Brands have become our new moral arbiters
It’s not often you hear an apology from a big corporation that sounds like it really means it, but Jenny Craig’s statement last night that it “badly misjudged public perception of Kyle Sandilands” sounds genuine enough - perhaps because it’s so bloody obvious.
Hmmm, brand heavily skewed towards women with body issues, linked to the “fat slag” king, what could possibly go wrong?
The language marketing departments use when one of the stars they throw millions of dollars at to flog their products step out of line, is often at best hilarious, at worst mealy-mouthed.
When the latest Sandilands story first blew up, Holden put out a statement saying the program was: “no longer in line with Holden’s core values and as a result we have taken action to withdraw our sponsorship - effective immediately.”
By that statement, when the Kyle and Jackie O Show strapped a 14-year-old girl to a lie detector and grilled her about her sex life, that was in line with Holden’s core values.
Who knew a car company was expected to have “core values” that related to anything other than safety-standards, fuel efficiency and providing top-notch after-sales service? Does Holden have a policy document relating to refugees, as well as its standard operating proceedure on feminism and the sexualisation of girls?
What the statement really meant was - as long as Sandilands sells cars for us he can do and say what the hell he likes, as soon as the public heat gets too much - we’re outta here.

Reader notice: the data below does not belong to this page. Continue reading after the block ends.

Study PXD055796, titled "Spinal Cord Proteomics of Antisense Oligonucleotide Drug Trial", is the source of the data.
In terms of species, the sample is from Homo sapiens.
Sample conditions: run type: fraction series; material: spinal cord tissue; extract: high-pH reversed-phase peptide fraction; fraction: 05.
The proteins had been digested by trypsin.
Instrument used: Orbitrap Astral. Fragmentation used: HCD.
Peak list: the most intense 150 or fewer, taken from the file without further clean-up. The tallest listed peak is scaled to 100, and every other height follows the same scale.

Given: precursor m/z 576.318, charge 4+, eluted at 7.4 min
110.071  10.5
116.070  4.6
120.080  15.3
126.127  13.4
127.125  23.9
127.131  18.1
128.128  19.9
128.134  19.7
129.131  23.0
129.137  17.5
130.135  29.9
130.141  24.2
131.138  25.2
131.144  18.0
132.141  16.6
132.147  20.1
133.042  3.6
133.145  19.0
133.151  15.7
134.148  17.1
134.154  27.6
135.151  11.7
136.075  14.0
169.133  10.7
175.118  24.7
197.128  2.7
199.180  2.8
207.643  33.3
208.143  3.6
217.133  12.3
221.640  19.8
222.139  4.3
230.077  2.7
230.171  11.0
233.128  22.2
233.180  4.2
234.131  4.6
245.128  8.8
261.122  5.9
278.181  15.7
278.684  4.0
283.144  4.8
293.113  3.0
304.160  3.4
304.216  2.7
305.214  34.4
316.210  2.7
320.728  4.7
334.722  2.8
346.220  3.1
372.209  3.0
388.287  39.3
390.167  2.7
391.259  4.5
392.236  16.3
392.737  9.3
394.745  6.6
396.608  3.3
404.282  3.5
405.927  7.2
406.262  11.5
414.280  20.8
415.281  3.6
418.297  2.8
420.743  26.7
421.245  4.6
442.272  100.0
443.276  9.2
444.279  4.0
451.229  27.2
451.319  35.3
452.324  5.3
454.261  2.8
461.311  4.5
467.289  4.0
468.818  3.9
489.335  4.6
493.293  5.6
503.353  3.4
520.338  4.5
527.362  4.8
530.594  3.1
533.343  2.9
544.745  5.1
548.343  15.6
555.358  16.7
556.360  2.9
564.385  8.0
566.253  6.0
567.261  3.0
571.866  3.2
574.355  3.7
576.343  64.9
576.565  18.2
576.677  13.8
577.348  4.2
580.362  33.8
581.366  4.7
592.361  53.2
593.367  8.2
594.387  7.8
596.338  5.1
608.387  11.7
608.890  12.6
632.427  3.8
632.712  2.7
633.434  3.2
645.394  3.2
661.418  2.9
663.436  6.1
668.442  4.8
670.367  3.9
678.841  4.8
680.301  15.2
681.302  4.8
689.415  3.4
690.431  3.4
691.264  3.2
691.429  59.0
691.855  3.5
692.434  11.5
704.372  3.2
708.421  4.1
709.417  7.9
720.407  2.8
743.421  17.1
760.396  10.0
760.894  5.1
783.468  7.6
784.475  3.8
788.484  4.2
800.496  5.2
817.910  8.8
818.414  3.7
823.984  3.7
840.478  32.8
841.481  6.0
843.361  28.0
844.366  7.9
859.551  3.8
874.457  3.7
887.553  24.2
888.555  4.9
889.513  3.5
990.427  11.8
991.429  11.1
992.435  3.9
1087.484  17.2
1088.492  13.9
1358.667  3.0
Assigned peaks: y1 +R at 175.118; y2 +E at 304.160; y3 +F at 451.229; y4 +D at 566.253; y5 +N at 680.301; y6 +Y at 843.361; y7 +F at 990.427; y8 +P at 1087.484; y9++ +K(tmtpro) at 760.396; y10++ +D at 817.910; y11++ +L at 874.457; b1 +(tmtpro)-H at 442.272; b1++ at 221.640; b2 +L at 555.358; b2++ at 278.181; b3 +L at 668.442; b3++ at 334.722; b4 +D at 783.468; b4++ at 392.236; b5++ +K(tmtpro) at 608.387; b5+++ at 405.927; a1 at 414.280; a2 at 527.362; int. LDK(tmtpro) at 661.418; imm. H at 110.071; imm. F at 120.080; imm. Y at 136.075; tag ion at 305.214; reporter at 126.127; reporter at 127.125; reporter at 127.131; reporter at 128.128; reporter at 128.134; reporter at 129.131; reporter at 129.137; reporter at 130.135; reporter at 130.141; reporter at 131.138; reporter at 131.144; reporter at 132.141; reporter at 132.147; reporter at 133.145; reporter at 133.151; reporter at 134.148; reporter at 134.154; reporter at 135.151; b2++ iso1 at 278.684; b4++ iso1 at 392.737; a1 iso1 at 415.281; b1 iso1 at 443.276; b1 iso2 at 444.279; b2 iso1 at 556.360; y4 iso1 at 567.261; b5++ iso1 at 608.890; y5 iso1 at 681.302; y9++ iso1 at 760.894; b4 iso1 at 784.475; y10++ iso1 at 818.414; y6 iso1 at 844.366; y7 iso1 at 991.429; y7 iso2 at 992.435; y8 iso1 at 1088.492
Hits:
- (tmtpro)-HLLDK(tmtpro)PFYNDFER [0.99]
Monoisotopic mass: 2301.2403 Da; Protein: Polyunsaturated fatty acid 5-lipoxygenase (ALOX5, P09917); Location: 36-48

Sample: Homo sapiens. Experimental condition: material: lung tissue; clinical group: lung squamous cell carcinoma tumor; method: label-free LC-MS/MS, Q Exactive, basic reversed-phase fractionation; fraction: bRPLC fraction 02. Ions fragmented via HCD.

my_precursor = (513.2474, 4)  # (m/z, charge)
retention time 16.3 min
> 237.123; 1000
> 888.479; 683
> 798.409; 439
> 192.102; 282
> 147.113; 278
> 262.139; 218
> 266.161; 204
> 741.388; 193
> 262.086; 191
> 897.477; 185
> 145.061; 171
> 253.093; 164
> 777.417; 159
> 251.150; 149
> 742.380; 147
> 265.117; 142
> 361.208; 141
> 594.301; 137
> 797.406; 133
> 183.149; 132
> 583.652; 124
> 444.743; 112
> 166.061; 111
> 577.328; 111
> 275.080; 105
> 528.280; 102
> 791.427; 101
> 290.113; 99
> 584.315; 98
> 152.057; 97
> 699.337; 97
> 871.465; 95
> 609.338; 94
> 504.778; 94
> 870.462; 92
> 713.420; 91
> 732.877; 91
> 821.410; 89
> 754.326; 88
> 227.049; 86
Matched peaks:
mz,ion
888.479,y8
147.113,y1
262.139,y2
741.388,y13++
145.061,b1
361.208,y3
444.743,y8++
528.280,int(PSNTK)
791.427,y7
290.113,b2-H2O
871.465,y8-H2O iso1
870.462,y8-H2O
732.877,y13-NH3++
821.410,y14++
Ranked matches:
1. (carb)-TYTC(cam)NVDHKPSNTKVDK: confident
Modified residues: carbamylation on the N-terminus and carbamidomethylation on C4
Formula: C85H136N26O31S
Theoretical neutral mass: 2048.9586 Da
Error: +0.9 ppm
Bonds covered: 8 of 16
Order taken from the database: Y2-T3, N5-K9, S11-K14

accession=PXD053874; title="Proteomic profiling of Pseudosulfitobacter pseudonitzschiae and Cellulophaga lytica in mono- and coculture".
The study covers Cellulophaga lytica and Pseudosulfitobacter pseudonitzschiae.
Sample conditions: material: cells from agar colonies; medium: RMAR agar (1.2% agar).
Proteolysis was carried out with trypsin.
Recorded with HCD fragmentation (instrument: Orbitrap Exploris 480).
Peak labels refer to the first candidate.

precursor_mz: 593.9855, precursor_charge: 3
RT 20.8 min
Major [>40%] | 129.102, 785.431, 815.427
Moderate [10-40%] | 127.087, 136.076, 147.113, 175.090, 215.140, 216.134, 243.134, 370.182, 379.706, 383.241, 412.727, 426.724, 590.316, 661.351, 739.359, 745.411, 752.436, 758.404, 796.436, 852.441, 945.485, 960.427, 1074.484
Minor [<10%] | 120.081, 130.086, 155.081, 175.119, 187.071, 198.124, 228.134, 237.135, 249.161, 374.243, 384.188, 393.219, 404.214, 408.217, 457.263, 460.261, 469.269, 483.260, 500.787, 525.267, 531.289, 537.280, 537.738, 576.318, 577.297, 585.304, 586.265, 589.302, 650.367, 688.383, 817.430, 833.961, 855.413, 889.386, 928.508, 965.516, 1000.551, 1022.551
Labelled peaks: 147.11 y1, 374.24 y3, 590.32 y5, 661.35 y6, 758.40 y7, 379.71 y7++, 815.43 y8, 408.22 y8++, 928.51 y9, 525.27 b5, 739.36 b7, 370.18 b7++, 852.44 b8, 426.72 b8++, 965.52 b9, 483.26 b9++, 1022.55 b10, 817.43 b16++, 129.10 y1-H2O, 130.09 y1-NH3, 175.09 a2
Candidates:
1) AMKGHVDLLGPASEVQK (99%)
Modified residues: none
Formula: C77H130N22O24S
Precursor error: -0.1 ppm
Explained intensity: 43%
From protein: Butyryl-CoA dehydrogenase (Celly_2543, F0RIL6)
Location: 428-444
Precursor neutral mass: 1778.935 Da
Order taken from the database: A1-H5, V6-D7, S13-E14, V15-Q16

The same can be said for Jenny Craig. Someone in the company made the judgment call that advertising numbers were more important than values. The company was comfortable with the decision until a conflagration of outrage showed the potential to damage its brand.
At least they admitted it in their statement, and didn’t pretend their decision was about the betterment of women’s self-esteem and place in society or somesuch rubbish.
There’s an expectation that corporations who are trying to sell us stuff have a responsibility for more than just increasing their sales - that they must not just conform to society’s values, but somehow lead them or define them.
When they rename Vegemite iSnack 2.0 there’s not just mocking, there’s outrage! As if it’s Kraft’s responsibility to preserve our Australian identity, not just to shift bucketloads of a delicious breakfast condiment.
When the “face” of a brand tweets a stupid homophobic remark, poos on a teammate or at the serious end of the spectrum, hits his girlfriend - there’s an expectation now the company will do more than say “woops, there goes a few thousand sales - no more cash for you”.
We want them to join in the collective condemnation, to reinforce societies values for us.
Fleeing sponsors have so far cost Austereo a reported $8 million. It’s probably also cost the raft of brands who have bailed a lot of ears tuned into their sales pitch.
That’s what it’s really about. Weighing up the cost of cutting off a section of your audience, with the benefit of protecting your brand from a buffetting on “values”.
It’s certainly not an exact mathematical equation.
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